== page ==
• How the house is titled - If you are looking to avoid as much of the legal/probate/tax as possible, it might make sense to have everything registered under a trust. Whether that’s your plan or not, you need to let everyone know who owns the home. Jointly owned with your spouse? In your kid's names?
  • Wishes for care - If you are no longer able to take of yourself, how do you want to be cared for? Do you want to stay at home or go into a facility? Do you have long-term care insurance?
  • Retirement funding - Are you able to fund your own retirement? If the answer is no, what factors did you use to come to that conclusion? Have your expenses been trimmed? Have you downsized? Another question is where do you want to retire? Out of state or the country?
  • Funeral and burial - Finally, how would you like your funeral and burial handled?

The goal of the discussion

It’s to get on the same page. It’s to understand what each person is going through, what each person must deal with, and how everyone is feeling about the whole thing.

Look, it’s not a fun conversation to have, but it MUST be done. Being unprepared or in the dark are two places you do not want to be when the time comes.

It’s time to discuss how you, the family member, should hand this conversation.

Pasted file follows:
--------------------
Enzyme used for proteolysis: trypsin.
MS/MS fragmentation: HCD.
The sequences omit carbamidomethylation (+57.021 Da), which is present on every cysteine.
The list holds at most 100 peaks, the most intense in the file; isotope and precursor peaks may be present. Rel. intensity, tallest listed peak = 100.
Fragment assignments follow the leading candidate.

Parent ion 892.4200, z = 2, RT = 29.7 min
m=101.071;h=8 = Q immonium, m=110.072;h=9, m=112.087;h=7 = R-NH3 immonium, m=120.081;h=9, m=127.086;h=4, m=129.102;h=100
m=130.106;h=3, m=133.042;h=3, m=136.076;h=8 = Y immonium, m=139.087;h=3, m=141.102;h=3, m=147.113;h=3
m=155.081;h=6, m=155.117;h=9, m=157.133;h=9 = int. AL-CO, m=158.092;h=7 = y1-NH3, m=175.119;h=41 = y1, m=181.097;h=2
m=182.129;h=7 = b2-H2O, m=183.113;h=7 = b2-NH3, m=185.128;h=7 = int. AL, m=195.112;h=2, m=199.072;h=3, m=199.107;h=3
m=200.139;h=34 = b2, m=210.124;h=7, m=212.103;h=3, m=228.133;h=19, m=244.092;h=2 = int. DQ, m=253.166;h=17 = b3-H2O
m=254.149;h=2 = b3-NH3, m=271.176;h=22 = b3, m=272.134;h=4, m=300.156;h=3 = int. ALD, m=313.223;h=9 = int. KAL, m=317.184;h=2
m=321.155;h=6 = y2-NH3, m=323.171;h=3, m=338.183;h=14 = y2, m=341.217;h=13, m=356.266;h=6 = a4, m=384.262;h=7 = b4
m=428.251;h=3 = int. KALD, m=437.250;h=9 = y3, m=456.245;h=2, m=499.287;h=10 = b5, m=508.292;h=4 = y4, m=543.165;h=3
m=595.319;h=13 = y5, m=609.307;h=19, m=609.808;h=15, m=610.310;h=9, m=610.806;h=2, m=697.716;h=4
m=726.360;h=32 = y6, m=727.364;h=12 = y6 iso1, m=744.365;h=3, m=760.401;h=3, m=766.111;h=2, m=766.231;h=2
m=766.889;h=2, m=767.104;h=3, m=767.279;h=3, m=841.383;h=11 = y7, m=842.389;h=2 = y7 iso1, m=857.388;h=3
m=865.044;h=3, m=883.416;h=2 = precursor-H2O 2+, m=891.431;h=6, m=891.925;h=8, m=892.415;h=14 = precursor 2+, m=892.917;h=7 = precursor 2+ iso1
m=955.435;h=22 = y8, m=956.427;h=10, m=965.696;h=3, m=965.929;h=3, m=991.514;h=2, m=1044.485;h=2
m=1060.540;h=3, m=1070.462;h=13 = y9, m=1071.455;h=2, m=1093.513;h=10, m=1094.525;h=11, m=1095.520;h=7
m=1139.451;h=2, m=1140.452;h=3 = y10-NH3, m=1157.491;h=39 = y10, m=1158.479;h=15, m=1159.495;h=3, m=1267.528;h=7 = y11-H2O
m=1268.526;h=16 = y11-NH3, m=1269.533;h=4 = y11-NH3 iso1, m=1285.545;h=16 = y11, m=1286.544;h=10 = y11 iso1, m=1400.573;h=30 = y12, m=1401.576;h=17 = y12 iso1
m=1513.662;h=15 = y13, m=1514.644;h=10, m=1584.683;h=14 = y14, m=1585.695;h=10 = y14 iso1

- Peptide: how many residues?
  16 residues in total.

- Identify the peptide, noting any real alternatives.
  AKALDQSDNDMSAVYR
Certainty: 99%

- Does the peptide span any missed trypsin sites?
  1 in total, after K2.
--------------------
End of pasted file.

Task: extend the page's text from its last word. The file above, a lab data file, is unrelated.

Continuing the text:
How to handle the talk

  • Be patient - There are some families who have been around death enough that this may be a rather easy conversation, and there are others that will have a tough time. The key is to be patient. Don’t push for information. Don’t get hostile when you hear something you don’t like. Be understanding and empathize. Be someone they can count on, not someone they have to worry about.
  • Take notes - Whether they have everything prepared or they’re in the beginning stages, there’s going to be a lot to talk about. Make sure you take copious notes about everything.
  • Ask questions - If there’s something you don’t understand or you’re questioning how they’ve organized something, ask. Make sure, however, that you have the right tone, attitude, and verbiage with the question. Again, this is a delicate conversation and you want to ask from a place of love and concern.

Don’t be THAT family member

Caution. I’m going to come off slightly hostile/angry in this section. It’s only because I’m speaking from personal experience.

Don’t be the family member that turns against everyone because they’re money hungry, or because they have decades of bottled up feelings they haven’t dealt with. Don’t be the family member that stabs their siblings in the back.

Guess what? Whomever the person is that’s setting up the estate plan, it’s THEIRS. It’s their money, their property, their life. They have a RIGHT to do with what they however they wish.

Please, for the sake of all of your loved ones, don’t be this person.


Like I said, talking about this stuff isn’t fun, but it has to be done. The more informed and the more prepared you are the better. If those ducks are in a row, you can grieve when that time comes and be with family.